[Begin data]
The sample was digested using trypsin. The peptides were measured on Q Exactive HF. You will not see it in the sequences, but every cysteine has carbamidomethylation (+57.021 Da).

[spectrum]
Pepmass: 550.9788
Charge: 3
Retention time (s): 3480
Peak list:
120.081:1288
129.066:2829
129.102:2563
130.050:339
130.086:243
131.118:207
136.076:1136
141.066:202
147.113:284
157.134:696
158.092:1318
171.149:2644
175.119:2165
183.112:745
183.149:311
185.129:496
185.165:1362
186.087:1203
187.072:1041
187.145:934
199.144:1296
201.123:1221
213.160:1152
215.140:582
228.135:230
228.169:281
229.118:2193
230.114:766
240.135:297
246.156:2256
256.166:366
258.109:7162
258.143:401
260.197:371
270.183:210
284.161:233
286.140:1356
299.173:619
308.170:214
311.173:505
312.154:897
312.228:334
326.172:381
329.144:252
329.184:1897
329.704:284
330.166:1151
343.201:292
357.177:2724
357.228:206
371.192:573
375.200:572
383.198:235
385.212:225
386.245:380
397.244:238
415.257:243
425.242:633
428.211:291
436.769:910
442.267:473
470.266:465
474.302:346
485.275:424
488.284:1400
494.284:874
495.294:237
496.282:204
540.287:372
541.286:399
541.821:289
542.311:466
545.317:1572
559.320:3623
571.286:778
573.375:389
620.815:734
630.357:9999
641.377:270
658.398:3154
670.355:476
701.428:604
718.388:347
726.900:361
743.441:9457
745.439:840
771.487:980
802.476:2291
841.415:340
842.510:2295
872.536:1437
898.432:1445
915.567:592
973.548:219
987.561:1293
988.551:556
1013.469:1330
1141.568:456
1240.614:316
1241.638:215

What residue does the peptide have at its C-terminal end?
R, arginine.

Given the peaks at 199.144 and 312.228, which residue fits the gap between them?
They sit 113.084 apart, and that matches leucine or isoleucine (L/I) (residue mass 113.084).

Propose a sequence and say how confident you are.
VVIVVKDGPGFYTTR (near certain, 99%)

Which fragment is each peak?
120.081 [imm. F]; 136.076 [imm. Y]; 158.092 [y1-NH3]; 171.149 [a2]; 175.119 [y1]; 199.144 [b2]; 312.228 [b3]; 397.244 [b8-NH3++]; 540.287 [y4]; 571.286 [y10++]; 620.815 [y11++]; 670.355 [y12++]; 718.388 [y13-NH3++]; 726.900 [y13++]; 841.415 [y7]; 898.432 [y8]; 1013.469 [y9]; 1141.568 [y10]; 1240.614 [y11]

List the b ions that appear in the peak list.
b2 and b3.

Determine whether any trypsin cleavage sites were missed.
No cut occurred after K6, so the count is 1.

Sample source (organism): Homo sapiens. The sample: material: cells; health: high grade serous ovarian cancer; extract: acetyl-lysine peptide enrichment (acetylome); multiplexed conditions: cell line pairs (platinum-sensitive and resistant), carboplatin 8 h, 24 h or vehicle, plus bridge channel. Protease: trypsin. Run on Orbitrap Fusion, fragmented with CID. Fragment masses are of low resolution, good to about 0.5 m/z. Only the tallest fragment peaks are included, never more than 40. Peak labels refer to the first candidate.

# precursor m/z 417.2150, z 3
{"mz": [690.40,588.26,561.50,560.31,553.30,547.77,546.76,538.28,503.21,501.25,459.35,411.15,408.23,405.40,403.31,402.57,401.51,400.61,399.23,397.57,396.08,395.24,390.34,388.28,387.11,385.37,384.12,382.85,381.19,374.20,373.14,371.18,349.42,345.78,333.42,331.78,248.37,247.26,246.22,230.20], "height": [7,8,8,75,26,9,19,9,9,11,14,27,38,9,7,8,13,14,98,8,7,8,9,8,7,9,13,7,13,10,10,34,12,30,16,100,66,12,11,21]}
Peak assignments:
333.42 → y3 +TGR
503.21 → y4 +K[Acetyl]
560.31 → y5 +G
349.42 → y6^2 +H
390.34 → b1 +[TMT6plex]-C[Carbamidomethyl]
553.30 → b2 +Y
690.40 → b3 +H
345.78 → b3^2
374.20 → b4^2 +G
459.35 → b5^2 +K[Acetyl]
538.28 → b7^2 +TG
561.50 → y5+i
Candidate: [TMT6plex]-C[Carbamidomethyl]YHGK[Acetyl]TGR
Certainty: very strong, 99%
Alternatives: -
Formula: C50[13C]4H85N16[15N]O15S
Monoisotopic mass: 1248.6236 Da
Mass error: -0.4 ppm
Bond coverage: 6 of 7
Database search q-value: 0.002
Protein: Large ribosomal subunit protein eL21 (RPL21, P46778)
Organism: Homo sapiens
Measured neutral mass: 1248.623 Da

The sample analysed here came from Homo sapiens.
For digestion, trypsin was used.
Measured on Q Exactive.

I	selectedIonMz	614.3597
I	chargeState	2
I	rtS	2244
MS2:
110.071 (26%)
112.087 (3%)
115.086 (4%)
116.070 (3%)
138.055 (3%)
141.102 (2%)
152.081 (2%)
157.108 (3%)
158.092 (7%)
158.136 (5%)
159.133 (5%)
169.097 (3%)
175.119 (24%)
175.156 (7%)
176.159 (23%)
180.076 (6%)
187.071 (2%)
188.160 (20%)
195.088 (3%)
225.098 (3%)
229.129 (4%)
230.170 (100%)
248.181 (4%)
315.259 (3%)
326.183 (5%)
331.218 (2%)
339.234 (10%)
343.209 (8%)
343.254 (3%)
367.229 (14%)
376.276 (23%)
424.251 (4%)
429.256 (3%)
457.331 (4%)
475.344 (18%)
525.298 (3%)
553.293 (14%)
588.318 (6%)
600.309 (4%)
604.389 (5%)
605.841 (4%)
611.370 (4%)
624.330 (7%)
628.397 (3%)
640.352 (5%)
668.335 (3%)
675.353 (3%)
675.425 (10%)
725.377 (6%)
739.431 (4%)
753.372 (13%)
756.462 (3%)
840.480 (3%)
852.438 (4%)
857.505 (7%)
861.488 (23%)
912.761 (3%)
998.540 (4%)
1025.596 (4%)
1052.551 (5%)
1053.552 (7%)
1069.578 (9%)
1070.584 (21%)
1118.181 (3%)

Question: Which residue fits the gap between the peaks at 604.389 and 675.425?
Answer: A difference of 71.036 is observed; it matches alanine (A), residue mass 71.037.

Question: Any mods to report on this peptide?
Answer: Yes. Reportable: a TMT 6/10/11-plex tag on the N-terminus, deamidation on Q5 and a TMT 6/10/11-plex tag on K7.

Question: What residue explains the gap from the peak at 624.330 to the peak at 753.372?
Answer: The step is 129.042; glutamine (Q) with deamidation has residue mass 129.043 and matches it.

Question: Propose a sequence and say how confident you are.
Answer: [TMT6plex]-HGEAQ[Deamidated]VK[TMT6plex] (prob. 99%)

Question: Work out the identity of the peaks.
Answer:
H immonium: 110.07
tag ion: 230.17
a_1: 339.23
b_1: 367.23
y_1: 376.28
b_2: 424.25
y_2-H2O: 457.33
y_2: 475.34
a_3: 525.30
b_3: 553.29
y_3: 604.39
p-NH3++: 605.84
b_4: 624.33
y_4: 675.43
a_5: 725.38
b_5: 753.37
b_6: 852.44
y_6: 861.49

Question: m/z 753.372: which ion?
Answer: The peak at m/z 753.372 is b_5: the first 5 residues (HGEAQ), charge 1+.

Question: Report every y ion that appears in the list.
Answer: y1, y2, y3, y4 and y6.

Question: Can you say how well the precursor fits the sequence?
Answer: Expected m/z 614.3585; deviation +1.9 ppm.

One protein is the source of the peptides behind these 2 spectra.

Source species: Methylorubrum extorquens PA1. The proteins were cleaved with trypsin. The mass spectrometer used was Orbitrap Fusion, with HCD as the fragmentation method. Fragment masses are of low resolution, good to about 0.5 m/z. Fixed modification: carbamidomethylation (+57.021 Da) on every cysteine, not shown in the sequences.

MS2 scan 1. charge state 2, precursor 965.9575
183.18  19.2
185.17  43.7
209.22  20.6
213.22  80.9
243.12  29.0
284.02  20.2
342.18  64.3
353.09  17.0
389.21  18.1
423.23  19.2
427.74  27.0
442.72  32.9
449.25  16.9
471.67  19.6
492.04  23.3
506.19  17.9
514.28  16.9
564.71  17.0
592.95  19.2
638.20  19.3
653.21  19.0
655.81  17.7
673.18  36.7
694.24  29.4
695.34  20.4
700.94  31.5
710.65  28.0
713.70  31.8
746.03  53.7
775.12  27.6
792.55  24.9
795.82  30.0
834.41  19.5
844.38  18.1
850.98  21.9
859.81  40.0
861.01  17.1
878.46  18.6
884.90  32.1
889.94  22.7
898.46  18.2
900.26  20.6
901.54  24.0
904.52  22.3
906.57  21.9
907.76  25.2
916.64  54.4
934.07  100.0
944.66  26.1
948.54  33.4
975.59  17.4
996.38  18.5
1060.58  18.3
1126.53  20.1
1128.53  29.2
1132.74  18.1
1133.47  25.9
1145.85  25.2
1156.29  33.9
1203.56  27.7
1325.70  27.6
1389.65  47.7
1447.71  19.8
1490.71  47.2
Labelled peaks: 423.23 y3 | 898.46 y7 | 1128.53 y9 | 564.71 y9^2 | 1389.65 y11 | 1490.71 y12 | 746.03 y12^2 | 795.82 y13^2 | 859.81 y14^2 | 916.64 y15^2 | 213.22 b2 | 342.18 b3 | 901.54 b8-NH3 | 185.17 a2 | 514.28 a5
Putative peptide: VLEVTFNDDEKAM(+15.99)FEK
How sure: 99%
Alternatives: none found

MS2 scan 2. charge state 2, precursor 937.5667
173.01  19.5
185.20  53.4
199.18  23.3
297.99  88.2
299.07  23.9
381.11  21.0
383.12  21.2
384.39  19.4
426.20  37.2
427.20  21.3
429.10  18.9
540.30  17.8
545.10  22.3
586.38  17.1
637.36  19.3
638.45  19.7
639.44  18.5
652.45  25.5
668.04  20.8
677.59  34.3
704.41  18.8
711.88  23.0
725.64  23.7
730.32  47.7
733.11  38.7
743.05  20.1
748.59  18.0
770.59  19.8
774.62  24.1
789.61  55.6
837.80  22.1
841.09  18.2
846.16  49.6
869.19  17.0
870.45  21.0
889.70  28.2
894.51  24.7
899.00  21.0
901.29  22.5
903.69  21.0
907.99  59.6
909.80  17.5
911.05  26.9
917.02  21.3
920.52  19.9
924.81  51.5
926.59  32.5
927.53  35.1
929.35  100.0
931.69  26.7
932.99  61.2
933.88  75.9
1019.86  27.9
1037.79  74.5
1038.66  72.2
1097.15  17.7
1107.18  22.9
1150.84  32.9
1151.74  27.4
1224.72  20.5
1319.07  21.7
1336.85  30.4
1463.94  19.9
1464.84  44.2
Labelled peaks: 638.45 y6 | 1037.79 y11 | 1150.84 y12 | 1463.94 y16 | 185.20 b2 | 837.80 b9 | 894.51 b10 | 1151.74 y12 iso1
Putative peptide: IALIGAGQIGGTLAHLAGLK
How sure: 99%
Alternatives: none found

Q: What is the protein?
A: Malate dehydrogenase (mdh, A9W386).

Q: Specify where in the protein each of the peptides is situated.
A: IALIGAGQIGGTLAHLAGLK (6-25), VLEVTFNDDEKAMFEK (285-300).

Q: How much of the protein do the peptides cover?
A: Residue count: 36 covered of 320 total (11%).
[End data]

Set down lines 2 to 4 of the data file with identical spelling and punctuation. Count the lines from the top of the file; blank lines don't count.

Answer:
[spectrum]
Pepmass: 550.9788
Charge: 3